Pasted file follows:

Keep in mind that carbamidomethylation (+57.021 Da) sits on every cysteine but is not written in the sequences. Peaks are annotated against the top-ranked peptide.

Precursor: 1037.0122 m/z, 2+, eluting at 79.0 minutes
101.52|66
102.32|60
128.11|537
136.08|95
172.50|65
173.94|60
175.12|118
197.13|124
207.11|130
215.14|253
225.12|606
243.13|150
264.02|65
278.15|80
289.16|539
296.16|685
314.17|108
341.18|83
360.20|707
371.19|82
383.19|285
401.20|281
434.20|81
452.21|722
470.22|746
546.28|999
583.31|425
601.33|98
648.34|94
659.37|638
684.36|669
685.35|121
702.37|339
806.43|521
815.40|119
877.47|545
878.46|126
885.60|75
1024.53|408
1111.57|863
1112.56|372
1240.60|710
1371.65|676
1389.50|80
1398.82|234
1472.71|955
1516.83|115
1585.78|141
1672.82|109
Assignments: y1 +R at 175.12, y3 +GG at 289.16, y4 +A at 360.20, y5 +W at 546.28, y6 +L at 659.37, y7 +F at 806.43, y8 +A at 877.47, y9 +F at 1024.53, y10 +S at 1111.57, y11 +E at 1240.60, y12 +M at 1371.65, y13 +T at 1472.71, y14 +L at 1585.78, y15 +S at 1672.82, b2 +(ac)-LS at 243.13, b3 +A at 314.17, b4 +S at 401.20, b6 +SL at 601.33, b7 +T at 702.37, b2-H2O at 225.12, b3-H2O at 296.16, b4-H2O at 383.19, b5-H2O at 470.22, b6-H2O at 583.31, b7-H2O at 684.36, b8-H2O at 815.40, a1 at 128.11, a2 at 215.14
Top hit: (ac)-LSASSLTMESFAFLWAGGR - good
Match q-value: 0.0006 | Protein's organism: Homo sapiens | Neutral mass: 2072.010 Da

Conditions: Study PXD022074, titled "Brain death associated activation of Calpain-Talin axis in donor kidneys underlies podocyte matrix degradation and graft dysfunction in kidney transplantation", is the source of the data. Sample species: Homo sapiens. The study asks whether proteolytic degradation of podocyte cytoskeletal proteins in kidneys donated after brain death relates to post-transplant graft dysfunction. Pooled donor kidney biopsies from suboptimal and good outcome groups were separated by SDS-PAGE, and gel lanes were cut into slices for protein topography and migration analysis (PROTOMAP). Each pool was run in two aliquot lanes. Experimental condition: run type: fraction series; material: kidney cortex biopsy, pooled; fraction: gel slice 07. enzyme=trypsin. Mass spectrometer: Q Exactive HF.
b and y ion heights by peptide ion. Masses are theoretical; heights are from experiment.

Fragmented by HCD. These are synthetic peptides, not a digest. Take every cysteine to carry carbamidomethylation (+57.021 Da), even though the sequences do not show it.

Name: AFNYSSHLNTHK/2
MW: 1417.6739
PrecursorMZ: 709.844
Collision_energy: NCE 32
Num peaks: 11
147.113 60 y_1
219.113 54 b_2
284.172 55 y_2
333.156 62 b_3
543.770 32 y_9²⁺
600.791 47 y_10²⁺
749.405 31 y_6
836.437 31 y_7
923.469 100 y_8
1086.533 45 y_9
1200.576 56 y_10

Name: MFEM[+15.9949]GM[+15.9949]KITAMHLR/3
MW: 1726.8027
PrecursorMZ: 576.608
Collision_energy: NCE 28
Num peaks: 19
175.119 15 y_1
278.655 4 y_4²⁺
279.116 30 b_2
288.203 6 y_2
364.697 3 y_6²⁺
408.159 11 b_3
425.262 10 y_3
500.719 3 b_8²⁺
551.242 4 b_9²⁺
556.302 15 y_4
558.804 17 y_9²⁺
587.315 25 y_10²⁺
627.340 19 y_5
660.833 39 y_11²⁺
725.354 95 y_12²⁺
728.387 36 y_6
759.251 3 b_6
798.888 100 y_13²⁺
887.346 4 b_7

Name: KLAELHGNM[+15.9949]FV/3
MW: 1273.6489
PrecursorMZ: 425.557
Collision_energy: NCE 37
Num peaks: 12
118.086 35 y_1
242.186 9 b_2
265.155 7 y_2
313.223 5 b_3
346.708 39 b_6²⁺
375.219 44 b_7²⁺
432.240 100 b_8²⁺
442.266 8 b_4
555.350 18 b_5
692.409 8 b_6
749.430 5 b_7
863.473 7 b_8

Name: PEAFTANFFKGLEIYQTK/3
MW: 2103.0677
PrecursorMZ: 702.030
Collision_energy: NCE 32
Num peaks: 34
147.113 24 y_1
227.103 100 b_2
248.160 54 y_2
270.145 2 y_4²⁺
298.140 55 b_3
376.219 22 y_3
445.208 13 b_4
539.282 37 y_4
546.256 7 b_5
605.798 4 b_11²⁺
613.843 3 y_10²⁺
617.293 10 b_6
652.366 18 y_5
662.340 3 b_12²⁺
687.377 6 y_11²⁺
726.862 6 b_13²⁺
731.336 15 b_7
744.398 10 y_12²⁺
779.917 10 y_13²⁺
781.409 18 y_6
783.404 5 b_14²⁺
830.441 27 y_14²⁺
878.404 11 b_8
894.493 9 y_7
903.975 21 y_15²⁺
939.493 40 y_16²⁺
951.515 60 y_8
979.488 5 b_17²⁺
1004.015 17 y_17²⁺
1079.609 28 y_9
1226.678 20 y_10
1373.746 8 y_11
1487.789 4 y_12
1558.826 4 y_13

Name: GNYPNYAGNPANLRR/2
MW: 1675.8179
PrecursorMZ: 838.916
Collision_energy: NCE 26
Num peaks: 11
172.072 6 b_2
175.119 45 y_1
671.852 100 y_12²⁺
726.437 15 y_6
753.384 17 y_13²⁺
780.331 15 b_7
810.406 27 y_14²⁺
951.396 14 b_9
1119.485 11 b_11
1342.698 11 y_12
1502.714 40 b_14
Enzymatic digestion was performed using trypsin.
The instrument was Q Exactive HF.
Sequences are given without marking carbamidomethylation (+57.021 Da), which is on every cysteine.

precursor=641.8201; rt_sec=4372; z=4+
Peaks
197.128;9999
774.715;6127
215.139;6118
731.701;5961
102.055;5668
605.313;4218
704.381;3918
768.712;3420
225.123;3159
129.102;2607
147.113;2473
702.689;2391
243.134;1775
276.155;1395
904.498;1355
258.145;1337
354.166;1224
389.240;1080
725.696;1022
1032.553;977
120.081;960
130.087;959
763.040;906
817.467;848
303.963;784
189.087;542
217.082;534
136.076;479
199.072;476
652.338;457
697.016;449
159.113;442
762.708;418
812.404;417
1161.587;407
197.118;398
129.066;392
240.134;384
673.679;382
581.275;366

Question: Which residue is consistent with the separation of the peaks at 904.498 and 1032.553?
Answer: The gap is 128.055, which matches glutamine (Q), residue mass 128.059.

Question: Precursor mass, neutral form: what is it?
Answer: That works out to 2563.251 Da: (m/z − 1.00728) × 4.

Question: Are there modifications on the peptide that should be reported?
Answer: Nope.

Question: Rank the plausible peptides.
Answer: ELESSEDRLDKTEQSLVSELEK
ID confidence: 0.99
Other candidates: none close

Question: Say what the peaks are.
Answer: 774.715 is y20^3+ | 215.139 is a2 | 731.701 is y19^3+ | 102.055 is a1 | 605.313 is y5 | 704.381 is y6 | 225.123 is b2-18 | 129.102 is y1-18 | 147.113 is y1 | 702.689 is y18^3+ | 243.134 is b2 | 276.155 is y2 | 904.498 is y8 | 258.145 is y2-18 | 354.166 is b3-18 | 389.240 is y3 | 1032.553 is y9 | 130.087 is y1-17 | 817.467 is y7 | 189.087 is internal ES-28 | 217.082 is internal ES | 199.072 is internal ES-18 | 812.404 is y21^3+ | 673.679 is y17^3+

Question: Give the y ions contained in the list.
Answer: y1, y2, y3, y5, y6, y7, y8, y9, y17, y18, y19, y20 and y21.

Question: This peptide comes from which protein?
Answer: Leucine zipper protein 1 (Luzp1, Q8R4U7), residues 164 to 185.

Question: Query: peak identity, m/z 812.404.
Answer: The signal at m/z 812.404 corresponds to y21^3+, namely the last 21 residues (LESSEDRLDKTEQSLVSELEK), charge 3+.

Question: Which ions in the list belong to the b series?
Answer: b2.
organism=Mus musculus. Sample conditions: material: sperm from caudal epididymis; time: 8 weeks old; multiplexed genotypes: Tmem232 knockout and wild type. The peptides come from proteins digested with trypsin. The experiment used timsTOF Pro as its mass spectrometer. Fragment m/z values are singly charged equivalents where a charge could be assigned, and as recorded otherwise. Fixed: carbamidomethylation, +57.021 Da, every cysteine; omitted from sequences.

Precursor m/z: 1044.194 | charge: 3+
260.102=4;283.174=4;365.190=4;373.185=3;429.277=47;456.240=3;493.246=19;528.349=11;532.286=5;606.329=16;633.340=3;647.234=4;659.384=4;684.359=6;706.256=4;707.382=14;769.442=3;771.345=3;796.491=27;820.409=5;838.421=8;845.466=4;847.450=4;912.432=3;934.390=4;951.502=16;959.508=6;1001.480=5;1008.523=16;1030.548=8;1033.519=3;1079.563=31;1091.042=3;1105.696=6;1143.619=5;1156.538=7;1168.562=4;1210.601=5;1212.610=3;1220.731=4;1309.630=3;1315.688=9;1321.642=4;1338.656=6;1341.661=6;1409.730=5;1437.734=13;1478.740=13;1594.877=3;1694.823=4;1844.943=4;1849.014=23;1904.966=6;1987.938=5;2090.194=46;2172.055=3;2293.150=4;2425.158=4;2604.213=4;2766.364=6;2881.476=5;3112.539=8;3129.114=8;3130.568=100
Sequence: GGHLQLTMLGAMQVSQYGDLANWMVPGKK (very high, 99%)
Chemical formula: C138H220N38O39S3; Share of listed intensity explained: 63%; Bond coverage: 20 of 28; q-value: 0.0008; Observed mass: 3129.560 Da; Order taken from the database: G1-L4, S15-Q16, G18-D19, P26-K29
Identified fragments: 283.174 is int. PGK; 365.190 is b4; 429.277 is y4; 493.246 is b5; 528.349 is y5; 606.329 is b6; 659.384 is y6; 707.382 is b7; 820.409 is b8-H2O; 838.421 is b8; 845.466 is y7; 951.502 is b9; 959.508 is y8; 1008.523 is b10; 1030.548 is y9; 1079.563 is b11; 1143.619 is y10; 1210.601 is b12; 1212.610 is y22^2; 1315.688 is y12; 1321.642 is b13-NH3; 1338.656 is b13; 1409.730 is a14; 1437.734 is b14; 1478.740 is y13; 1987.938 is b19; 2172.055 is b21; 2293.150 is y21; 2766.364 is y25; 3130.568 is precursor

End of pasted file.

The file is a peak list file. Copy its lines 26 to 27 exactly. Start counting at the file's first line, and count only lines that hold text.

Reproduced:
452.21|722
470.22|746